This Veterans Day
Patrick Nelson, November 12, 2018
-President Calvin Coolidge
As our nation paused yesterday to remember the service of our military Veterans, I was reminded of the brave soldiers who I had the honor of serving with. The diversity of this group was incredible. My unit’s medic was from Pakistan, who was motivated by the attacks of 9/11 to enlist. Another soldier had graduated with honors from an Ivy League school and wanted to serve his country before getting a “normal job.” One soldier I knew sold his business to join the Army, while another barely graduated from high school.
Many of us have now transitioned out of the Army. Some went back to school, while others went and found jobs. Many are still struggling. They are experiencing difficulty finding employment, battling substance abuse, and facing mental health challenges, all at rates exponentially higher than those who have not served.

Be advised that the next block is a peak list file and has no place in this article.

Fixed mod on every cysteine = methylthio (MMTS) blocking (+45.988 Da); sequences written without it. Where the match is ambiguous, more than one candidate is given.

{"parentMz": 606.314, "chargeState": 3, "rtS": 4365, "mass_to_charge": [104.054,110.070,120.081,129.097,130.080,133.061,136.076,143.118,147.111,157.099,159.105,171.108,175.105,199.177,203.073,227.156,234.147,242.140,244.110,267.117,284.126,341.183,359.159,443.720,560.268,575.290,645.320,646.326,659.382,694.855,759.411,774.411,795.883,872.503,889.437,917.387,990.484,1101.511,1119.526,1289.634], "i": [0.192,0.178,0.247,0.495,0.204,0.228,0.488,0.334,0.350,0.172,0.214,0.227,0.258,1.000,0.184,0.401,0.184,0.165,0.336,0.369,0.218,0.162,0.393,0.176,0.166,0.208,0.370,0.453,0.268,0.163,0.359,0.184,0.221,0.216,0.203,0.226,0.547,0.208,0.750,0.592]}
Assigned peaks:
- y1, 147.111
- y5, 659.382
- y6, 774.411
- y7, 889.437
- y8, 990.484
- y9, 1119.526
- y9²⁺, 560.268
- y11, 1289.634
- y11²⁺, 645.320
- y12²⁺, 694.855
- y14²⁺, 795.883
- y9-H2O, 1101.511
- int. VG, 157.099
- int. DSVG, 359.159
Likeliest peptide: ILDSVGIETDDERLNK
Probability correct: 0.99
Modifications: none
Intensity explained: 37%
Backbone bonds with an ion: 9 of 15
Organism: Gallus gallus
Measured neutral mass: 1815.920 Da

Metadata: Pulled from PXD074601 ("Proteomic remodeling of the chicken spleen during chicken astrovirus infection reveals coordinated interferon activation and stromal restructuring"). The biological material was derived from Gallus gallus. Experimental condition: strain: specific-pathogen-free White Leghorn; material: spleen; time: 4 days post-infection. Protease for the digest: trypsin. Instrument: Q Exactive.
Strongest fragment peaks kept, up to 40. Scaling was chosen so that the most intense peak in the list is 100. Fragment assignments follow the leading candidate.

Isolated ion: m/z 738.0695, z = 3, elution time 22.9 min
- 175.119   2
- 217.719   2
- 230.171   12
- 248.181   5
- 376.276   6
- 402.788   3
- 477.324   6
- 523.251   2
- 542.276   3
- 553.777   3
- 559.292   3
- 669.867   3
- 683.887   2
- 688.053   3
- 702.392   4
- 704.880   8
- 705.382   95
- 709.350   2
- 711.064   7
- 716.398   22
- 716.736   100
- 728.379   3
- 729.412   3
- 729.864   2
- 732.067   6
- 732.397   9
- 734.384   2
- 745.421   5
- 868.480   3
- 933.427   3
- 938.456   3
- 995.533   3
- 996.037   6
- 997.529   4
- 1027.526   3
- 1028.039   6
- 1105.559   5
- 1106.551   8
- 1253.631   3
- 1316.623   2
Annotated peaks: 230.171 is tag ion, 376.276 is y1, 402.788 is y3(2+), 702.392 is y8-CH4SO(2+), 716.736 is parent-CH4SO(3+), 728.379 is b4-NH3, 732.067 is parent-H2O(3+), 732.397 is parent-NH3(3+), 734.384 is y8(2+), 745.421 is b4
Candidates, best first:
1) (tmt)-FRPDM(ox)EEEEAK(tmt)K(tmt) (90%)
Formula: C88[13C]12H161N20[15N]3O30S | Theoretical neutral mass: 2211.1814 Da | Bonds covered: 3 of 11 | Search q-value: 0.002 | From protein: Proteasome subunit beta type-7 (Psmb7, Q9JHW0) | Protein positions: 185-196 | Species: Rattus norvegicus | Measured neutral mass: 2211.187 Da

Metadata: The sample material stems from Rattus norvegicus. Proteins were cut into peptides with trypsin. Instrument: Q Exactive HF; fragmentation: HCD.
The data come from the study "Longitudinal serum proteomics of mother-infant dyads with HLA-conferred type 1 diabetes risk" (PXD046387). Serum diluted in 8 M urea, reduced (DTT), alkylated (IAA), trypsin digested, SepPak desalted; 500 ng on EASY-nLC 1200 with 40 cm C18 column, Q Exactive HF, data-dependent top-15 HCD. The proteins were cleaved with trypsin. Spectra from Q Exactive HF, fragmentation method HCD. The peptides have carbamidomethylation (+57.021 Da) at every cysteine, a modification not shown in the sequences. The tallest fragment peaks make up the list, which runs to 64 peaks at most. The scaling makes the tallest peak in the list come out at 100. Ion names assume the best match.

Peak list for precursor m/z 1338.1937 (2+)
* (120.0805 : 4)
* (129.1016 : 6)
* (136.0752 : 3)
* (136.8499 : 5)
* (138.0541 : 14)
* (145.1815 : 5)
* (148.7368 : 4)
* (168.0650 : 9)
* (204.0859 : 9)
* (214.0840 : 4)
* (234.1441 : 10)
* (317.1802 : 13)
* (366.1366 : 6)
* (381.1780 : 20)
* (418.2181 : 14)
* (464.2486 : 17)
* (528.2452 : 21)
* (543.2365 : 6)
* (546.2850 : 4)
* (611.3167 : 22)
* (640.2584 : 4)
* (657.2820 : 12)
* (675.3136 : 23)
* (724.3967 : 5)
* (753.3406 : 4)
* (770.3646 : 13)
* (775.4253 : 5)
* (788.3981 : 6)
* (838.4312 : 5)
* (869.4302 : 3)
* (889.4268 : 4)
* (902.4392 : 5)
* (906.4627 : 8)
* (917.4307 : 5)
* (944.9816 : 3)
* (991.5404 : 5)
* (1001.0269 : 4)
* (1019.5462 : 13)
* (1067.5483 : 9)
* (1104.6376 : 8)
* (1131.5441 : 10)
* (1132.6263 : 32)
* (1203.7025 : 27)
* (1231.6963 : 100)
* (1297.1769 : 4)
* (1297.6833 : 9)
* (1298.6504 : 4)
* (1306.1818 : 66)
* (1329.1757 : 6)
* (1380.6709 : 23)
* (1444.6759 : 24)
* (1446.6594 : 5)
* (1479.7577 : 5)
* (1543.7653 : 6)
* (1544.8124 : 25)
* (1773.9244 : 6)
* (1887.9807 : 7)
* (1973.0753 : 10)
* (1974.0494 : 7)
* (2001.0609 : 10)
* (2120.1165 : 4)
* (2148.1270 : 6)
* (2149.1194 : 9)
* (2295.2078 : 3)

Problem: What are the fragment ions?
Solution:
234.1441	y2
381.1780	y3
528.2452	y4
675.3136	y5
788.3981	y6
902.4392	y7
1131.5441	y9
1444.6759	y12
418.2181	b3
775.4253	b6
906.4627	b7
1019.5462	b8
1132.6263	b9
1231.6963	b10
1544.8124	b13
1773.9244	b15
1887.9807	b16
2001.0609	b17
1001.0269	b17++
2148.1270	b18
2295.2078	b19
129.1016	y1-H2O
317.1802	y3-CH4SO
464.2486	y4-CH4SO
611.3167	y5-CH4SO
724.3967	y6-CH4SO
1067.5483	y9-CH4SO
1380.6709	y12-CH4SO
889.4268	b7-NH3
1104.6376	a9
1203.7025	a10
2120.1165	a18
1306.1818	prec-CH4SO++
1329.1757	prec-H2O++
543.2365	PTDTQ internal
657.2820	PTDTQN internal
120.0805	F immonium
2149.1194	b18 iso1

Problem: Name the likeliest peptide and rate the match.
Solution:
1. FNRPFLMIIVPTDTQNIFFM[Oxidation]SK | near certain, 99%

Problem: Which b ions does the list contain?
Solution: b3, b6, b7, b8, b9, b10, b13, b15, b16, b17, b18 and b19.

As a nation, we are aware of the challenges our Veterans face as they transition out of the military; however, these issues are perpetual and impact veterans regardless if they served during a time of war or after the guns have fallen silent. Our nation has called upon us to care for those who so bravely raised their right hand to protect and defend this country.
I am calling on everyone one of us, especially my fellow Veterans, to step up and start taking care of those who need it, but might not be asking for support:
- Give a Veteran a ride to a medical appointment (The Disabled American Veterans organization relies on volunteers for this)
- Volunteer at a VA hospital (Many options available)
- Donate frequent flyer miles (The Fisher House builds comfort homes for families of veterans to stay while receiving care)
- Help Veterans share their stories of service and sacrifice (Veterans History Project)
- Say thank you
Yesterday was Veteran’s Day. Today, let’s do our part to ensure that our Veterans are appreciated far beyond a 24 hour period.